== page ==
1997 Dodge Dakota Engine Knock?

Tiny
TPEEVY
  • MEMBER
  • 1997 DODGE DAKOTA
  • 200,000 MILES
Ok I hear this very faint ticking noise when driving, not sure what it is. When I drive the tick speed accelerates, can not hear it in park, So I don't know if I can hear it outside or not, and I normally cant hear it till I am going around 20mph+. I started noticing it a few weeks ago and changed my oil this last weekend, and it is still doing it. I have been told that it could be a timing chain, knock, weak lifters, Throttle Positioning Sensor, Idle Air Control valve, or a bad manifold.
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Thursday, November 14th, 2013 AT 8:12 PM

3 Replies

Tiny
CARADIODOC
  • EXPERT
Throttle position sensors don't make noise so forget that. Lifters don't get weak. Their operation depends on oil pressure. Valve train noise is usually a result of low oil pressure, a plugged oil feed hole in the side of a lifter, or a camshaft lobe worn so far the lifter can't pump up any more to adjust enough.

There is a tool you might be able to borrow or rent from an auto parts store that borrows them called the "Chassis Ear". It is a set of six microphones, a switch box, and headphones. You clip the microphones to suspect points, then drive around while listening with the headphones. You can move the microphones around to zero in on the source of the noise. Be aware that many mechanics have never seen or even heard of this tool. Suspension and alignment mechanics use it to find rattles, squeaks, and other noises.

A crack in an exhaust manifold or a loose connection between the manifold and exhaust pipe can make a clicking noise but you'll usually only hear it when under load / accelerating. You can also hear it while a helper holds the brakes and accelerates at the same time.

The timing chain can be worn excessively and rattle against the housing but that isn't affected by engine load. You'll usually hear that at idle too, but most importantly, that causes the camshaft timing to bounce around. You may experience surging. That was more common on older engines that used a pickup coil in the distributor for ignition timing. You didn't say which engine you have. If it's a V-8 or V-6, it has a timing chain. The 4 cylinder engine uses a timing belt. You can remove the distributor cap, then watch how soon the rotor starts to turn when you turn the crankshaft back and forth. If the timing chain is sloppy, you'll be able to turn the crank a few degrees before the rotor starts to turn. You need to observe that with the crank in a number of different positions because there is always a cam lobe pushing on the camshaft from the pressure of the valve springs. As you continue to slowly turn the crankshaft, you may see the rotor stop turning, then resume turning, as you turn the crank steadily one way.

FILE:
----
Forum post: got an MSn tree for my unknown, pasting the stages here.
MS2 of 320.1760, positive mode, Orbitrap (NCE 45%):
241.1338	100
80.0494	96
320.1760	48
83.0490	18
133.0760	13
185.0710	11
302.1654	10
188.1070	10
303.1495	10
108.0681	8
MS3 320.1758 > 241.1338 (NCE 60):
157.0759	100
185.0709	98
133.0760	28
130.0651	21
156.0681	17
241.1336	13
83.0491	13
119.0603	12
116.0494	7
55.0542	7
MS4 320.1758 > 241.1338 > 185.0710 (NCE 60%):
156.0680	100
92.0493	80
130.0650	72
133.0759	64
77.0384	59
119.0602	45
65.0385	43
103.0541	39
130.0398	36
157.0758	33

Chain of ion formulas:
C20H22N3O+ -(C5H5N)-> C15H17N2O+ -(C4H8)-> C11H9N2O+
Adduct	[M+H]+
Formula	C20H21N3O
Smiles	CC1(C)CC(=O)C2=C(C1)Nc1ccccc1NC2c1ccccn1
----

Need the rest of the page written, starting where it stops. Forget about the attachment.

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Thursday, November 14th, 2013 AT 11:41 PM
Tiny
TPEEVY
  • MEMBER
Ok I am driving the 3.9l v6. Occasionally after I drive around for a bit, I can hear it from the cab in idle, but when I can really hear it is when I'm accelerating and it slows down when I slow my speed down. Today I changed the oil in it again and put a 10w-40 instead of the 10w-30 that I normally use, I also added the BARS Leak engine repair, plus some Lucas oil stabilizer as well and drove nearly 100 miles, and it is still doing it. I cant really locate the sound because like I said I can only hear it from the cab while in drive.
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Friday, November 15th, 2013 AT 4:13 PM
Tiny
CARADIODOC
  • EXPERT
Look for a Chassis Ear. I think you'll be surprised by how effective it is.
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Saturday, November 16th, 2013 AT 12:53 AM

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